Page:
Spelthorne Council are delighted that The Swan Sanctuary in Shepperton has been given the Queen's Award for Voluntary Service

Mayor at the Swan Sanctuary

Issued: June 2019

Spelthorne Council are delighted that The Swan Sanctuary in Shepperton has been given the Queen's Award for Voluntary Service, which is the highest award given to volunteer groups across the UK. They were presented with the award by HRH Princess Alexandra KG GCVO on 2 July 2019.

The Swan Sanctuary is a charity that is dedicated to the care and treatment of swans and waterfowl with an established worldwide reputation. This award is given to groups which are run chiefly by volunteers and provides a service which meets the needs of people living in a local community.

The Sanctuary was very proud to have been selected for the honour and commented that:

"Wehave many volunteers who give their time and effort freely to The Swan Sanctuary withoutexpecting anything in return apart from the satisfaction of helping our wildlife. We are delighted that all our volunteers have been recognised in this way."

Cllr Mary Madams, Mayor of Spelthorne, attended this special awards event and said:

"The awards ceremony was a pleasure to attend. The volunteers at The Swan Sanctuary are truly inspirational people who give so much time and attention to the swans in their care."

Cllr Vivienne Leighton, Ward Councillor for Shepperton Town, said:

"I felt it was only right that I nominated the Swan Sanctuary for this award. The hard-working volunteers deserve recognition for their dedication and commitment to saving so many of these elegant water birds all over the country."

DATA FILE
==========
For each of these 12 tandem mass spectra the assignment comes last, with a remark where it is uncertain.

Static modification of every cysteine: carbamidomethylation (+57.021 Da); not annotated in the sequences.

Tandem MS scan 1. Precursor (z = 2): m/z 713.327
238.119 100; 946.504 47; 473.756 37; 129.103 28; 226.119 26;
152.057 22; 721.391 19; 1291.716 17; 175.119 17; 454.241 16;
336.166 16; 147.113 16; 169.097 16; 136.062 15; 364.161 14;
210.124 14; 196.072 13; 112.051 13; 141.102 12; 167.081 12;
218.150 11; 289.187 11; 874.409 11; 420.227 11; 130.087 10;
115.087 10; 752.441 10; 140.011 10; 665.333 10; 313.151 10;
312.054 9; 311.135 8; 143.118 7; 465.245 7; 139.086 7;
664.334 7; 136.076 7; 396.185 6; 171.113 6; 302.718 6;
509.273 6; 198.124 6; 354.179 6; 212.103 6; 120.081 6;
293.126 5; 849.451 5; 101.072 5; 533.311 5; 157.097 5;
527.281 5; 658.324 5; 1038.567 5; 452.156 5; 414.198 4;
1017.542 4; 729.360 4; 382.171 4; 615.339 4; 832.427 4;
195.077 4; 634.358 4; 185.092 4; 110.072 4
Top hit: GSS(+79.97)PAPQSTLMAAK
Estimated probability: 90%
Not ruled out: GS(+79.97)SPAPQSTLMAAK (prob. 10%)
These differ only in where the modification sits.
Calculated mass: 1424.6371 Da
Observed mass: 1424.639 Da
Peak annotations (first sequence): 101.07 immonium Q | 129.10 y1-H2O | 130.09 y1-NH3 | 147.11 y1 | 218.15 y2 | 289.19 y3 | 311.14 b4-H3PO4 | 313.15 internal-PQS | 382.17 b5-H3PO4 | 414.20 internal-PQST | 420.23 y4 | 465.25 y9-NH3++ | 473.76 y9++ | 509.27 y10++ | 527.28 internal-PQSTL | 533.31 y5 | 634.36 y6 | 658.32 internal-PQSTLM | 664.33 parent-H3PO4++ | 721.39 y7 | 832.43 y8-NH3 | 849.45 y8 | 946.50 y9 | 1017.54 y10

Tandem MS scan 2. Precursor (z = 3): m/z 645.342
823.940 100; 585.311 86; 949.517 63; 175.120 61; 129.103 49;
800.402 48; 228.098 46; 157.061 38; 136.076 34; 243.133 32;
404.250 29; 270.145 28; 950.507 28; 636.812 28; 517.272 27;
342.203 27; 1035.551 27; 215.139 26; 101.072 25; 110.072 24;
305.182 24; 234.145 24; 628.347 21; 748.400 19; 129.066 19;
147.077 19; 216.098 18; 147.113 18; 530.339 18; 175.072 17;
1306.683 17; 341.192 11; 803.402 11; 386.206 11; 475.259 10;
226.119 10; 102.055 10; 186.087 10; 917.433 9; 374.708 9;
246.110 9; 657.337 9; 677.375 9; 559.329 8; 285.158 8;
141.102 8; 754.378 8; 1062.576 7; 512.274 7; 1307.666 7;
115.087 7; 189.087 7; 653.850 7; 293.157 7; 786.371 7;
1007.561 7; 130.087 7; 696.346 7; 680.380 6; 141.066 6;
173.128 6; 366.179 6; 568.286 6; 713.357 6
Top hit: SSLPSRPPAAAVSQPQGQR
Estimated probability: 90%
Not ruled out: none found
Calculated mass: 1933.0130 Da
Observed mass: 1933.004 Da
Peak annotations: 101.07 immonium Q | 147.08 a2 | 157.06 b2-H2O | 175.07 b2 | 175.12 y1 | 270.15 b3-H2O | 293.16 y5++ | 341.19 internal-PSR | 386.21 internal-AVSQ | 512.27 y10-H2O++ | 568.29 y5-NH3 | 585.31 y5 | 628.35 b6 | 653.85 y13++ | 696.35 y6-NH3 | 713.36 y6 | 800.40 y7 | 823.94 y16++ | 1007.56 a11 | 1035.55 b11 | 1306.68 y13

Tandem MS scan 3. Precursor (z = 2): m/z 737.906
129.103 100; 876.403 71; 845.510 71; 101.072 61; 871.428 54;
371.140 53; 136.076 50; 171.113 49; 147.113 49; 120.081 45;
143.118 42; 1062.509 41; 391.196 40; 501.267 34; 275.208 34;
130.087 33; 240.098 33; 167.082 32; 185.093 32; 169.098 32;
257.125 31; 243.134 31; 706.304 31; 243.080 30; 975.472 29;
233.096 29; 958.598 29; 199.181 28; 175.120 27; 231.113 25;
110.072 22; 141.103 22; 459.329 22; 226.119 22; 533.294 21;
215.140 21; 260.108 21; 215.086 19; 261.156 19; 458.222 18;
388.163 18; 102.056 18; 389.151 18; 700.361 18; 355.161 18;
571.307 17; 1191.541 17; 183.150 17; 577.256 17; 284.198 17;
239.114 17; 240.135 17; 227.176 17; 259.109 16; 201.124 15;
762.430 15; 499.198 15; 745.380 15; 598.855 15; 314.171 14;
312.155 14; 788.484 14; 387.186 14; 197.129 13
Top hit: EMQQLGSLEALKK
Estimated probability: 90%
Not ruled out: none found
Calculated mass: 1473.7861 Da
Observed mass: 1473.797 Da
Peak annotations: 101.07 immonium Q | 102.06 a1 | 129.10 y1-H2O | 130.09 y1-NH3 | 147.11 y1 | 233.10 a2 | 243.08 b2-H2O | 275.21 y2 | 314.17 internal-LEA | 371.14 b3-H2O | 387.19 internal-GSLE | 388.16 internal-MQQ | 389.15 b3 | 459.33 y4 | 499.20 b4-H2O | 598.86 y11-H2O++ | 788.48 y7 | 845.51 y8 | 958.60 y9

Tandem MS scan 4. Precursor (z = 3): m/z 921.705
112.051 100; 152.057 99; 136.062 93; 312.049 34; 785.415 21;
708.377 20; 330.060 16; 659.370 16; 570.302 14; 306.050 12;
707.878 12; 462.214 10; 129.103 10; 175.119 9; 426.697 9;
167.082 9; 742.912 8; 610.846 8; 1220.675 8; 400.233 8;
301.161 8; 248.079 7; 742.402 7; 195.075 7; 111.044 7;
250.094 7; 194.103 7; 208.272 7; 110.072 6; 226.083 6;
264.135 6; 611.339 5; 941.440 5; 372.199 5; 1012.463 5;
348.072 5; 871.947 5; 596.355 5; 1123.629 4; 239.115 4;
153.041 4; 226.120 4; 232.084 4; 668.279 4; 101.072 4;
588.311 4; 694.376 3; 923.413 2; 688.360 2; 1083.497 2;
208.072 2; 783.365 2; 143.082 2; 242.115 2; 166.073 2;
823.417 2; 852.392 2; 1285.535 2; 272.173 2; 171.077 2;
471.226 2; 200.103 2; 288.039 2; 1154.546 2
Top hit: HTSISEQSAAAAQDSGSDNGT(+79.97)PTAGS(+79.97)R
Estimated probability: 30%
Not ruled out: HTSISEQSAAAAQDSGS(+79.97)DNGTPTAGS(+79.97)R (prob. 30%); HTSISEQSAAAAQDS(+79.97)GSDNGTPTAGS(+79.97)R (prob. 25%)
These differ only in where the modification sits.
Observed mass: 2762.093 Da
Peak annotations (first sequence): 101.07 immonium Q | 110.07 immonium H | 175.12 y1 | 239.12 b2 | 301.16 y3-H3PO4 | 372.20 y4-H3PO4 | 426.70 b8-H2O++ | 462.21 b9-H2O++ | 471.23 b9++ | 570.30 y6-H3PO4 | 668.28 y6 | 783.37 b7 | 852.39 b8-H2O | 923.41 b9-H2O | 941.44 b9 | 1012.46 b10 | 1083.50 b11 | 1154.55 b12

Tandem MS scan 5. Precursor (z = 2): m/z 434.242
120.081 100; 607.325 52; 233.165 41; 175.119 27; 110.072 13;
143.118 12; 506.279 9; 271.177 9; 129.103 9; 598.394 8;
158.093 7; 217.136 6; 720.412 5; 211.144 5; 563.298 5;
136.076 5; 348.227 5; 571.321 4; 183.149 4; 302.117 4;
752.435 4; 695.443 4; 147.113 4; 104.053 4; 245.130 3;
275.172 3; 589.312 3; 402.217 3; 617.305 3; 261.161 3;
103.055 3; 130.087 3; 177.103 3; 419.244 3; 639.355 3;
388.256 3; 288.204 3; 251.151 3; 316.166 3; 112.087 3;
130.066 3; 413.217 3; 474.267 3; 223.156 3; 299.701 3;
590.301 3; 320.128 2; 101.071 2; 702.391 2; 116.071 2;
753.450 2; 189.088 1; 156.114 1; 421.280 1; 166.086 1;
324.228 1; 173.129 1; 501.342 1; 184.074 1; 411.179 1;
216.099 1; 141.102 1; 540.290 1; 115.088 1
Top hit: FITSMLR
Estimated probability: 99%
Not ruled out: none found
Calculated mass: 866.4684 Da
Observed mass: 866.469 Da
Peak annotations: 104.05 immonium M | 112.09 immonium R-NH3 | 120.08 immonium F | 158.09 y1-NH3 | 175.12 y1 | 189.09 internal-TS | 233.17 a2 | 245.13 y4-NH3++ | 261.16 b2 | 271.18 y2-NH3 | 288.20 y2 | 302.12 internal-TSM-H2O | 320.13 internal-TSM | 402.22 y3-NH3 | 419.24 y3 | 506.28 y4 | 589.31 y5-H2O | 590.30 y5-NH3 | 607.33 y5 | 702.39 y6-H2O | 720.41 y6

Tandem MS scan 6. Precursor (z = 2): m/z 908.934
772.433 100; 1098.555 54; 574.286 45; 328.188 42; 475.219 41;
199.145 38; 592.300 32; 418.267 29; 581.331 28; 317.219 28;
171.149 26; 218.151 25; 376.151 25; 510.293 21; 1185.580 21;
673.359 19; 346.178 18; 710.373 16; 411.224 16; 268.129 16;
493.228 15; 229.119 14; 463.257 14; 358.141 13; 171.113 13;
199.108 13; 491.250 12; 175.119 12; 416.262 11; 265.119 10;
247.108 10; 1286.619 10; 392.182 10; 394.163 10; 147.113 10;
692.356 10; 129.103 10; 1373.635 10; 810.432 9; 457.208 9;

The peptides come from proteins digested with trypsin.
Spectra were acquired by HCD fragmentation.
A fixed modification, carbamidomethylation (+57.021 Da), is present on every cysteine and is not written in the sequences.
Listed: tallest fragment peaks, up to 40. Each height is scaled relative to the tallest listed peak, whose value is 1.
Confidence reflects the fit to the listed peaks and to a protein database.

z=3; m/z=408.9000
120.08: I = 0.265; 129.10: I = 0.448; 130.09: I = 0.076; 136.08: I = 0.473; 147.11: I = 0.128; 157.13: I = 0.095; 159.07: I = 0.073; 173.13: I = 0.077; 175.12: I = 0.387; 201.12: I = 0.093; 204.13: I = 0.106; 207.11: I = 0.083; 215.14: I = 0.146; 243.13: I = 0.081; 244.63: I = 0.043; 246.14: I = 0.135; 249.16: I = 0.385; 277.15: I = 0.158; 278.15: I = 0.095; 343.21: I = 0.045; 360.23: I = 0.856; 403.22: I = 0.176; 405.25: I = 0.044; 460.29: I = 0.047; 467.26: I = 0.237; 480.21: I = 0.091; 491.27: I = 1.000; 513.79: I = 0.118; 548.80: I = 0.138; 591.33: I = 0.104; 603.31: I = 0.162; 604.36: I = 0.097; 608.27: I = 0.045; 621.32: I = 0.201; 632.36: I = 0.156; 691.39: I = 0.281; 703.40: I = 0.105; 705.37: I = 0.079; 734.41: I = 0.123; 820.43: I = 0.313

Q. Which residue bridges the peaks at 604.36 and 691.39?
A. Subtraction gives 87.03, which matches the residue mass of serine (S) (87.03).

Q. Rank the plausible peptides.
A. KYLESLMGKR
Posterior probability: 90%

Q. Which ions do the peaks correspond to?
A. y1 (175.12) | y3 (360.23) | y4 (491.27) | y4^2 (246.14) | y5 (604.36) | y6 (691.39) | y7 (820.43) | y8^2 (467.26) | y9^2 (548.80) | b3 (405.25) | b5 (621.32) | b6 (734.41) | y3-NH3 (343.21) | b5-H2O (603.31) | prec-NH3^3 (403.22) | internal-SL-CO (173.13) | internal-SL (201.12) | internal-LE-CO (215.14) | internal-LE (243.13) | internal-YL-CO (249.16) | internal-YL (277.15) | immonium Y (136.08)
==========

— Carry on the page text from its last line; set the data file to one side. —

The Swan Sanctuary is on 24-hour alert, 365 days a year. When a 'swan in distress' call comes in, the local rescue squad is on its way within minutes. At the scene the rescuers assess the situation and provide 'front-line' emergency treatment. More seriously injured birds are then rushed to the sanctuary for intensive care.

At the Sanctuary, each injured swan is examined and if necessary, X-rayed before going into our operating theatre. The theatre is the only one of its kind in the country where a full range of anaesthetic, oxygenation and surgical equipment is available. After initial treatment, each swan is transferred to the intensive care ward and closely monitored.

Once fit enough, the swan is placed in one of our outdoor rehabilitation pens with those from the area closest to its home territory. Following care, attention and highly nutritious food, the swan is ready for the most satisfying part of the sanctuary's work - the return to its natural habitat.